Ancient Monuments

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Gannock Grove moated site and hollow-way

A Scheduled Monument in Reed, Hertfordshire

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Latitude: 52.0008 / 52°0'3"N

Longitude: -0.01 / 0°0'35"W

OS Eastings: 536708.594764

OS Northings: 235468.534707

OS Grid: TL367354

Mapcode National: GBR K89.J9J

Mapcode Global: VHGNJ.SZ31

Entry Name: Gannock Grove moated site and hollow-way

Scheduled Date: 9 October 1981

Last Amended: 22 April 1991

Source: Historic England

Source ID: 1010907

English Heritage Legacy ID: 11513

County: Hertfordshire

Civil Parish: Reed

Traditional County: Hertfordshire

Lieutenancy Area (Ceremonial County): Hertfordshire

Church of England Parish: Reed and Buckland

Church of England Diocese: St.Albans


The monument includes the well-preserved remains of a medieval moated
enclosure and its associated ponds and adjacent hollow-way. The moat is
partially water filled and has external dimensions of circa 90m north-
south by 70m east-west. A break in the north-west corner of the
interior bank may be the location of the original entrance. Inside the
enclosure are a number of shallow earthworks likely to be the remains of
contemporary medieval buildings and associated features. A number of
ponds may also be part of the original complex or perhaps later
additions to the monument. Adjacent to the moat on the west side is a
length of hollow-way, surviving as a distinct linear bank and ditch,
which is considered to be directly associated with the medieval moat.
The Gannock Grove moat is one of a pair of moats with the other example
being in Bush Wood which is located less than 400m to the north-east.
The modern trackway is excluded from the scheduling, dividing the
monument into two separate areas.

The site of the monument is shown on the attached map extract.
It includes a 2 metre boundary around the archaeological features,
considered to be essential for the monument's support and preservation.

Source: Historic England

Reasons for Scheduling

Around 6,000 moated sites are known in England. They consist of wide ditches,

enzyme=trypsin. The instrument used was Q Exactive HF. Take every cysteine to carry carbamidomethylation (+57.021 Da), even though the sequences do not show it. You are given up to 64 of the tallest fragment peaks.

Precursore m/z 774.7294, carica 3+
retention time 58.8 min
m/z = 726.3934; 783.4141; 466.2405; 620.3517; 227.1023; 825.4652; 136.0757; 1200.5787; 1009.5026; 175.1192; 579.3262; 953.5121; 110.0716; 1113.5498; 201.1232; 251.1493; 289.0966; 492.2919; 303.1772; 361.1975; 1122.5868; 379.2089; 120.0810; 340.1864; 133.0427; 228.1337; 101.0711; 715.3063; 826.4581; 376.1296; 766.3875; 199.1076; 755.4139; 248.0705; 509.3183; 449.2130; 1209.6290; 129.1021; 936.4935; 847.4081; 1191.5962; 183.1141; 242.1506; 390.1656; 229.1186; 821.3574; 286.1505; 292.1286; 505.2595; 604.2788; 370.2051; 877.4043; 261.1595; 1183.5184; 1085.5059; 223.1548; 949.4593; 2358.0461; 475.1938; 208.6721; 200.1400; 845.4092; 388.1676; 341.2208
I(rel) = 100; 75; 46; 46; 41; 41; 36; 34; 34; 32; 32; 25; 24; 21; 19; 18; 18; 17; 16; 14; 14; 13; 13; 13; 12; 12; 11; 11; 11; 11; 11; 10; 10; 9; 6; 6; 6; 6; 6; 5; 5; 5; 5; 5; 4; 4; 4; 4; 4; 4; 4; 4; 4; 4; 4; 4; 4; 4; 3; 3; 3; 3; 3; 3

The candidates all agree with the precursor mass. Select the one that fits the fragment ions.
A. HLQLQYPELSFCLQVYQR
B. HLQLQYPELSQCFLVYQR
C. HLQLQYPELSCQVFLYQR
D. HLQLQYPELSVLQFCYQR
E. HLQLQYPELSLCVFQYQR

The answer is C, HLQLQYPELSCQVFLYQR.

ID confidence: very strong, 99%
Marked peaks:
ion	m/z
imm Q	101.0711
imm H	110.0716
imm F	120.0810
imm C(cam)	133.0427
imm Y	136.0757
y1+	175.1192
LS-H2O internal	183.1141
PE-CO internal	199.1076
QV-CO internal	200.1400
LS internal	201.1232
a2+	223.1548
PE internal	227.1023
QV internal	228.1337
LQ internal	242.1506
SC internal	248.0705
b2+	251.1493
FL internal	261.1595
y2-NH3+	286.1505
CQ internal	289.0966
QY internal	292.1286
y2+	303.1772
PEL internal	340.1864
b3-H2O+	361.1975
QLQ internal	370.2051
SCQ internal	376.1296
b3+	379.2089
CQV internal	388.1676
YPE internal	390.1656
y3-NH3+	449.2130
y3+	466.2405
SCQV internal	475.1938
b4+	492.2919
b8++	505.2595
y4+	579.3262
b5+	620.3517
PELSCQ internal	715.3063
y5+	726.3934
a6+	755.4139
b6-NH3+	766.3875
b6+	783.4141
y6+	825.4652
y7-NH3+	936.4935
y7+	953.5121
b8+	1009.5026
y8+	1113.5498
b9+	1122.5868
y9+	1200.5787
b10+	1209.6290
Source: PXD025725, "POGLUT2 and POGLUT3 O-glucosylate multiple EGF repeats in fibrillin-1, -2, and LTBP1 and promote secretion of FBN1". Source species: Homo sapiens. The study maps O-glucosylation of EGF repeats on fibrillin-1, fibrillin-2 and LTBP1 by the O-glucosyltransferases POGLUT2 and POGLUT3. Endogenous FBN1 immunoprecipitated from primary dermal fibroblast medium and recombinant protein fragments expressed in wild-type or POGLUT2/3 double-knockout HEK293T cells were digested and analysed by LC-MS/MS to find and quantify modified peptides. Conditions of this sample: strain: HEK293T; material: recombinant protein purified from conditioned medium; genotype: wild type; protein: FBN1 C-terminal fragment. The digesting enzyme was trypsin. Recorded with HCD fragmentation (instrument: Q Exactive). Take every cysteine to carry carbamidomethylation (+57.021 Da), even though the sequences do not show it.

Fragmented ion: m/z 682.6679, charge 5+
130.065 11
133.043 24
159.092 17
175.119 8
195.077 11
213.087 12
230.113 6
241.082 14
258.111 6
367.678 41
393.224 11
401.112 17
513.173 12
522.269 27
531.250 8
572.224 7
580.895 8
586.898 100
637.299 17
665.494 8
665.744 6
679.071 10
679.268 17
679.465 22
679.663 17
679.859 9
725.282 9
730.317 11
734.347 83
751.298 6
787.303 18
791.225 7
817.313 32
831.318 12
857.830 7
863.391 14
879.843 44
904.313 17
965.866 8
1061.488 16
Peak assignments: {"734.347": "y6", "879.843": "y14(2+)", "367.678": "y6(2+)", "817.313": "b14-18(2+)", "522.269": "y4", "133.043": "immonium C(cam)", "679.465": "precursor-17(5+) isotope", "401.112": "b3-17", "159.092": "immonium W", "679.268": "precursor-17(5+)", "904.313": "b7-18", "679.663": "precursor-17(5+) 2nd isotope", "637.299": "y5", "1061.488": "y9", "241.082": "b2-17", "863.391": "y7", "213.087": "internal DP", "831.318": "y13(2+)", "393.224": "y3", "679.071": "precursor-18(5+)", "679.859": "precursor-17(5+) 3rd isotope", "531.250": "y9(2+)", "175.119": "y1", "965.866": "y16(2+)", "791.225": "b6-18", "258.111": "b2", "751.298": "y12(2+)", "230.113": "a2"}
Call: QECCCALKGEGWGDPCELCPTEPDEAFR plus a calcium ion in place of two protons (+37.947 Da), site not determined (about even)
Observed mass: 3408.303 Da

often or seasonally water-filled, partly or completely enclosing one or more
islands of dry ground on which stood domestic or religious buildings. In some
cases the islands were used for horticulture. The majority of moated sites
served as prestigious aristocratic and seigneurial residences with the
provision of a moat intended as a status symbol rather than a practical
military defence. The peak period during which moated sites were built was
between about 1250 and 1350 and by far the greatest concentration lies in
central and eastern parts of England. However, moated sites were built
throughout the medieval period, are widely scattered throughout England and
exhibit a high level of diversity in their forms and sizes. They form a
significant class of medieval monument and are important for the understanding
of the distribution of wealth and status in the countryside. Many examples
provide conditions favourable to the survival of organic remains.

Gannock Grove is a fine example of a single island site. It survives in
very good condition and provides conditions for the preservation of wet
and dry remains, both within the ditches and the interior of the
enclosure. The monument exhibits a number of features including the
ponds and the hollow-way, and the significance of the site is further
increased by the association with the nearby and contemporary Bush Wood

Source: Historic England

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